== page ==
Just a not-so-quick note before I begin work. Paperback Writer has a great entry on editing today, which I find particularly useful. Everyone has their own technique for killing their darlings, but reading about how other writers do it is like shopping around for new underwear. The perfect fit is out there. You just haven’t found it yet. What I like about PBW’s method, which is something I failed to accomplish on my last book (but did on my others) is this:
The first part of my editing process is what I mentioned during the writing phase: each evening I do a light edit on the new material I’ve written that day. This is very quick, one-shot editing. I read through the work on screen, and make word, phrase and placement changes as I go along. Mentally I’m still in the writing mindset: I’m not hating the work, or myself, or poisoning everything with doubt; I’m just cleaning it up.
I do a final spelling and grammar check, make those changes, save the edited file, and I’m done. I won’t read or edit that portion of the book again until the entire novel is finished. Yes, this takes a certain amount of self-discipline and the temptation to back read and re-edit is always there. Some people enjoy doing that; it seems to serve as a reassurance to them. I’m too impatient to keep doing things over; I want to reach the finish line.
And let me tell you, that finish line is pretty darn important. Now, there’s no right or wrong way to edit (or not edit) your stories, but I can tell you from my own recent experience that trying to write on deadline while at the same time agonizing over every single word that comes out of you is not the way to go. The exception, I suppose, is if you’re chugging along and you suddenly realize that “Whoa, this story is not working.” As in, not working in the I-need-to-go-back-and-change-a-crucial-plot-point kind of way. Which, again, is what happened to me several times on this recent novel. Of course, I’m still wondering if that affected the story for better or worse, but that’s the kind of analysis that at some point becomes useless because the book has been turned in, and now it’s time to go and write something bigger and better.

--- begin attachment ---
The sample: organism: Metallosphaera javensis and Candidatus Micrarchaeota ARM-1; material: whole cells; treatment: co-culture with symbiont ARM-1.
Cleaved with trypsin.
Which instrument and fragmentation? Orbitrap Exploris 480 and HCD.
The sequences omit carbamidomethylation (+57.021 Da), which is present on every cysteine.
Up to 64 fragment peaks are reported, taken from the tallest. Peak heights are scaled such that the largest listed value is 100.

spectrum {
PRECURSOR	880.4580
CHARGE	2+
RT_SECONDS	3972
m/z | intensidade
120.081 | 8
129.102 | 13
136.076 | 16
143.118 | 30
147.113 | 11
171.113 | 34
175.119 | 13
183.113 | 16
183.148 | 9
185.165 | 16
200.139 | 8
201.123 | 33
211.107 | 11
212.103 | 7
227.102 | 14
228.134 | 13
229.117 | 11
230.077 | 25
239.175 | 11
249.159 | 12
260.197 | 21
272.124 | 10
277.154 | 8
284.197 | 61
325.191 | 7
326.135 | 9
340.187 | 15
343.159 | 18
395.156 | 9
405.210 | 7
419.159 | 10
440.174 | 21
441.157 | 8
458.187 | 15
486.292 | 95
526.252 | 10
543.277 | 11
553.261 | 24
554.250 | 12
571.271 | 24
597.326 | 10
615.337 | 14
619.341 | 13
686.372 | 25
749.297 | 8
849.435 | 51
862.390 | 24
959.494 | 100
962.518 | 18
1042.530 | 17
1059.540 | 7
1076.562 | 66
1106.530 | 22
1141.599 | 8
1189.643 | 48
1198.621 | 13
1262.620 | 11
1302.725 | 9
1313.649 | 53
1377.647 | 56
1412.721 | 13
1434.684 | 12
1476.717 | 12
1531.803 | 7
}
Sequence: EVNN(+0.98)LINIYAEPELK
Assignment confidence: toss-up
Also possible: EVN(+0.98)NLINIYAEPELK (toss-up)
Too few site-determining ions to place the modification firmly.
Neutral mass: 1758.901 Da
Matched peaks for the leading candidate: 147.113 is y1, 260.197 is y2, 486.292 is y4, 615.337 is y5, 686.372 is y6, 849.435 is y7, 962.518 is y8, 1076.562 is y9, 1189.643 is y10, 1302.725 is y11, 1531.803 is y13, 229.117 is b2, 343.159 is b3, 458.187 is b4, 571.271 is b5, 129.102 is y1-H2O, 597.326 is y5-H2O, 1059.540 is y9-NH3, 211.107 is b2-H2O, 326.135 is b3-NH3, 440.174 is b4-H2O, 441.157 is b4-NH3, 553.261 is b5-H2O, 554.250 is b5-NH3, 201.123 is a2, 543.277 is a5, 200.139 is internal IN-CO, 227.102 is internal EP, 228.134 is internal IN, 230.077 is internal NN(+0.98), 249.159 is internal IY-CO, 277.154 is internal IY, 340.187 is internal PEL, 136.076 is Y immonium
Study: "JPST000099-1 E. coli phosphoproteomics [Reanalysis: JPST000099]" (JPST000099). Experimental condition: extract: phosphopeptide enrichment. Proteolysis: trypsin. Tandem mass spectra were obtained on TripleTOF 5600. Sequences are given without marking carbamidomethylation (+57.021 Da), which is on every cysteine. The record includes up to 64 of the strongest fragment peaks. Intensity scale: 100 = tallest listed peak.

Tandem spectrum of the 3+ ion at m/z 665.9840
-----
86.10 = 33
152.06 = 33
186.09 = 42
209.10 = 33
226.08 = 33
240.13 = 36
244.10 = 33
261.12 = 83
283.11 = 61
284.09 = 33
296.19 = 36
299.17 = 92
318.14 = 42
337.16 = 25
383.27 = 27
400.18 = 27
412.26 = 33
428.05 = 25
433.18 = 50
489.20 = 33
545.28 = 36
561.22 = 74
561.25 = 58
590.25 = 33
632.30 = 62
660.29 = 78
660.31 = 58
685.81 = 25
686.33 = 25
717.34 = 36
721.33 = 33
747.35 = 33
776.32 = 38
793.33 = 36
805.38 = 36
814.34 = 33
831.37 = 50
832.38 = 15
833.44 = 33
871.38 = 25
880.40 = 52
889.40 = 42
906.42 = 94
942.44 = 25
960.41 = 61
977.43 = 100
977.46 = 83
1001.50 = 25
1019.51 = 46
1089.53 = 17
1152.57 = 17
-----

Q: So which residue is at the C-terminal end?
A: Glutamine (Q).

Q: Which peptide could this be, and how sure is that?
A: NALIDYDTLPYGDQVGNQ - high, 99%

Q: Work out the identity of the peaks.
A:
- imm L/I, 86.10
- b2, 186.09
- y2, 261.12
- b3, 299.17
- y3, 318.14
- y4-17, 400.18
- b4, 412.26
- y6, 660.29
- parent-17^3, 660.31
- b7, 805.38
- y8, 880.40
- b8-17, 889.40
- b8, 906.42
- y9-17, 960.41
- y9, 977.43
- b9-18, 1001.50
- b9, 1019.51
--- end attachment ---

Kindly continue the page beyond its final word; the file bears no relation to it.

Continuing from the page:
My own methods of editing follow the lines of Holly Lisle’s One Pass Manuscript Revision, except I leave out the sprial bound notebook and just go right to the printed manuscript and mark my notes on the margins or on the backs of the page. And then—and this is the crucial part for me specifically, and probably not anyone else—I write the whole book all over again. I start from page one, and just type that baby right back into the computer, integrating my changes and usually thinking of new ones to add in. If I run out of time, I’ll only do a partial type in—the part of the book I think needs the most work—but ideally the whole book gets a fresh run through. It’s the best way I know of for keeping my language fresh. The problem is that it’s time consuming. It takes at least week or more to do—ten days is probably most accurate. Ten days is a lot of time when you’re on deadline.
If, however, you’re saying, “Forget editing, I just need inspiration!” then check out this article written by Annie Dillard, which should be enough to inspire even the coldest burnt out mind on the planet.
Okay, I’m off and away!